by Ajai Shukla
Business Standard, 26th June 12
The defence ministry (MoD) is waiting for a suitable moment to promulgate a new round of revisions to the defence offset guidelines. Several changes were finalised back in April, but an announcement has been stalled by disagreement over a crucial question: who in the MoD should handle offsets? Some officials argue that offsets should be under the Acquisitions Wing, the MoD’s nodal point for all procurement, since offsets are a part of procurement too. Others say that the Department of Defence Production (DDP) must oversee offsets, which are designed to stimulate domestic defence production.
For the uninitiated, the MoD’s offset policy is a form of counter-trade, which compels global vendors who win Indian defence contracts worth Rs 300 crore or more to source 30% of the contract value from Indian defence industry, or invest an equivalent amount into Indian R&D. Since 2011, offset liabilities can also be discharged in the fields of civil aerospace and internal security.
This question of responsibility remains unsettled even after six years of desultory internal debate. With Defence Minister AK Antony keen on releasing a single comprehensive revision to the offset guidelines, even the policy amendments that enjoy broad-based support are on hold. These are: permitting transfer of technology (ToT) as offsets; allowing credit multipliers of up to 300% for specified technologies that vendors transfer to the Defence R&D Organisation (DRDO); extending by two years the period within which vendors must discharge offset obligations; and extending the validity of banked offset credits to seven years (it was earlier two years).
Also in the pipeline is a vital piece of clarity that Broadsword has long argued for: an explicit enunciation of the objectives of the defence offset policy. I hear that the MoD will announce a threefold objective “to leverage capital acquisitions to develop Indian defence industry by (i) fostering development of internationally competitive enterprises, (ii) augmenting capacity for Research, Design and Development related to defence products and services and (iii) encourage development of synergistic sectors like civil aerospace and internal security.”
Such a clear aim --- “to develop Indian defence industry” --- is crucial. It is the absence of such clarity that has facilitated a raft of misdirected and perverse offset contracts for VVIP helicopters; Mi-17V5 helicopters; MiG-29 fighters upgrade; fleet tanker; C-130J Super Hercules aircraft; and the Low Level Transportable Radar that are listed in today’s Business Standard. None of those offsets develop Indian defence industry in any way. Instead they are cozy arrangements between our military and the vendor, which pay lip service to offsets while quickly handing the former its toys and the latter its inflated profits.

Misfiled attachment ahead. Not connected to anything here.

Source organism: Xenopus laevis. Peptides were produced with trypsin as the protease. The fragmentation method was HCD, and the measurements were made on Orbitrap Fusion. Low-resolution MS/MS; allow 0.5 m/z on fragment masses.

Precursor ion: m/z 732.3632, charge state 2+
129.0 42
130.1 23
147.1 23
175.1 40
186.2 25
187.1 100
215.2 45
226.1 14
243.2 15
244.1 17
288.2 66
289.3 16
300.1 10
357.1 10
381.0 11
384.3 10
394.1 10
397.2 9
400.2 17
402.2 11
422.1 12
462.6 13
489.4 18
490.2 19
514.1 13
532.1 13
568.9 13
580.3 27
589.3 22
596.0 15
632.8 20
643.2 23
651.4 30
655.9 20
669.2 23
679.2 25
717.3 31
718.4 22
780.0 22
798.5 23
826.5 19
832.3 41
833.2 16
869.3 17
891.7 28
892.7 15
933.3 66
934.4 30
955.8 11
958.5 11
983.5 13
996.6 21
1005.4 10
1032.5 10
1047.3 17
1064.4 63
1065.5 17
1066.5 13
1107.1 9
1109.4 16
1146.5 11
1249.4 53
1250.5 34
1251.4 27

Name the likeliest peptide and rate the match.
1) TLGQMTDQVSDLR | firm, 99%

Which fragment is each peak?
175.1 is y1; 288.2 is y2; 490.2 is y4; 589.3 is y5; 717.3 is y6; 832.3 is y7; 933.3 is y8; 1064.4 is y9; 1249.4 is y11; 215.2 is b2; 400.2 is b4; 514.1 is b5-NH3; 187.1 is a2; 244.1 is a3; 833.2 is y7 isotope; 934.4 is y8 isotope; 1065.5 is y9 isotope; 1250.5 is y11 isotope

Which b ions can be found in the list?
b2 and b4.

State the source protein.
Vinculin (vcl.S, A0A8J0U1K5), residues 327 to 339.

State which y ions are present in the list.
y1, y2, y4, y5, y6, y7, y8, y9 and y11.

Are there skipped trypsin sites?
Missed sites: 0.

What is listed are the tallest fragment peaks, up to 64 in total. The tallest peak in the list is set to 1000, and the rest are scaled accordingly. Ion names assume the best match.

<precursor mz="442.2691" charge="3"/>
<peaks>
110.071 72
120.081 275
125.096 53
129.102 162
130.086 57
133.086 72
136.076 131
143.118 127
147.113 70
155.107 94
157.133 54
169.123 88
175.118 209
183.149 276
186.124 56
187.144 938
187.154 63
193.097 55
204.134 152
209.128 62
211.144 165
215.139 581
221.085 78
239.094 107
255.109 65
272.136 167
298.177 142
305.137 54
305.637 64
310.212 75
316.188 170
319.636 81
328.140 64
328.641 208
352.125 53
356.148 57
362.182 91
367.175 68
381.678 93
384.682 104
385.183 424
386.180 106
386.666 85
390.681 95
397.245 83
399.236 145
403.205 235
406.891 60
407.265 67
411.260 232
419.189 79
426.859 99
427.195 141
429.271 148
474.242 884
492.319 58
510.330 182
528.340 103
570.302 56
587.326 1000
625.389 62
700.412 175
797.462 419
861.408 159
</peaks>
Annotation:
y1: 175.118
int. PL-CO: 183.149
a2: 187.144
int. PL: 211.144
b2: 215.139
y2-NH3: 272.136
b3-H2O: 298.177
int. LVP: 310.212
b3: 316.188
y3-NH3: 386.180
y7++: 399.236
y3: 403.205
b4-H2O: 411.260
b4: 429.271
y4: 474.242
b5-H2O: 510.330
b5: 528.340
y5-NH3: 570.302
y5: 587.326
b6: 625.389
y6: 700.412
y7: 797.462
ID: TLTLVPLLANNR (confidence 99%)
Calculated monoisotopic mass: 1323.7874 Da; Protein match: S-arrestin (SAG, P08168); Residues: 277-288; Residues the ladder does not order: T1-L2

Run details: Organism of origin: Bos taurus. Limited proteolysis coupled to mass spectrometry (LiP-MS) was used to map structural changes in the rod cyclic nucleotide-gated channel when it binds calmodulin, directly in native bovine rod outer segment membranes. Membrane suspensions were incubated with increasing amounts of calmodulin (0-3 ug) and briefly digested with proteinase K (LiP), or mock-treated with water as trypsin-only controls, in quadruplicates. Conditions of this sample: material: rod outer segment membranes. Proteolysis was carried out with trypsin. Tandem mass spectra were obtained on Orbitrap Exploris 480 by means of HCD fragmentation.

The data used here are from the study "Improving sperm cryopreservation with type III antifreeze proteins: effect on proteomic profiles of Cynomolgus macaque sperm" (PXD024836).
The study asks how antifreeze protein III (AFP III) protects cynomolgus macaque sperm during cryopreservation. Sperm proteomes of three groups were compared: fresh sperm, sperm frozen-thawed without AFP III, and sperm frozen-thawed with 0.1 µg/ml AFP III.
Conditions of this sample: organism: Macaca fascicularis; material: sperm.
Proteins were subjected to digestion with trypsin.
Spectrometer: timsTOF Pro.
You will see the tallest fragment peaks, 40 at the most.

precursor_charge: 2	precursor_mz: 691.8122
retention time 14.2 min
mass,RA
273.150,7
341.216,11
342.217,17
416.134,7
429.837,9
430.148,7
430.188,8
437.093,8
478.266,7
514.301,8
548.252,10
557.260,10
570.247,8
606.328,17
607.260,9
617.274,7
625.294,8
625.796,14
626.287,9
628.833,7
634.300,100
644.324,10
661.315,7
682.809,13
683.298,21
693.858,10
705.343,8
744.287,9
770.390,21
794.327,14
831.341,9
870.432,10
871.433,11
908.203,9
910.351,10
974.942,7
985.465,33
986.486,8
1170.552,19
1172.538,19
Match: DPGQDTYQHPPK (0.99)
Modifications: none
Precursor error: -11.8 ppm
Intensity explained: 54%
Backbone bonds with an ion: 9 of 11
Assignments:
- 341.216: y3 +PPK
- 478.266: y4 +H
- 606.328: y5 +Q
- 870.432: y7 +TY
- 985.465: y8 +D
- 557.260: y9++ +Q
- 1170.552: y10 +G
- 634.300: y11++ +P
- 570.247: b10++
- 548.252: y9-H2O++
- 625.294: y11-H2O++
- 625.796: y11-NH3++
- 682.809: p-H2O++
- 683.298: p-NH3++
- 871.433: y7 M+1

As important as a clear aim is the need to thrust upon the DDP a major role in implementing offsets. As perceptive observers note, the Acquisitions Wing focuses on timely procurement, with no mandate or mind space for developing indigenous defence industry. Even with an honest director, the Acquisitions Wing is institutionally geared to view offsets as a hurdle to procurement, a box that must be ticked before the contract is signed. With an equipment-hungry army and air force backing token offsets (such as “donations” of training simulators by the vendor), the Acquisitions Wing sees no moral conflict in disregarding indigenous defence industry.
Convenient arguments are also marshaled by foreign vendors who tell the Acquisitions Wing that India’s domestic defence industry is incapable of absorbing the deluge of offsets that lies ahead! This despite the fact that India exported over $60 billion (Rs 3,40,000 crore) worth of engineered goods last year to the US alone.
Even assuming (for the sake of argument) that Indian manufacturing industry was incapable of producing defence-standard equipment, it is the vendor’s responsibility to identify and develop local partners, handhold them in developing their production techniques, and eventually integrate them into his own global supply chain.
That having been said, it is equally essential for the currently toothless DOFA (or Defence Offset Facilitation Agency, a DDP department that is tasked to connect vendors with Indian industry) to become more proactive. DOFA must map the indigenous defence industry, updating its data regularly, and presenting overseas vendors with an indigenous capability matrix that would facilitate them in choosing an Indian Offset Partner (IOP).
Ideally, a more pro-active and less paranoid MoD would be actively connecting indigenous private defence companies, particularly SMEs, with foreign technology partners in order to develop them through offsets into high-tech powerhouses. But, in the climate of caution and apprehension that characterises the Antony MoD this might seem like a rash invitation to a CBI tea party. However, this is what the DDP does, 365 days a year, for its defence PSUs. All that is needed is the realization that all defence producers, from both the public and private sectors, fall under the DDP.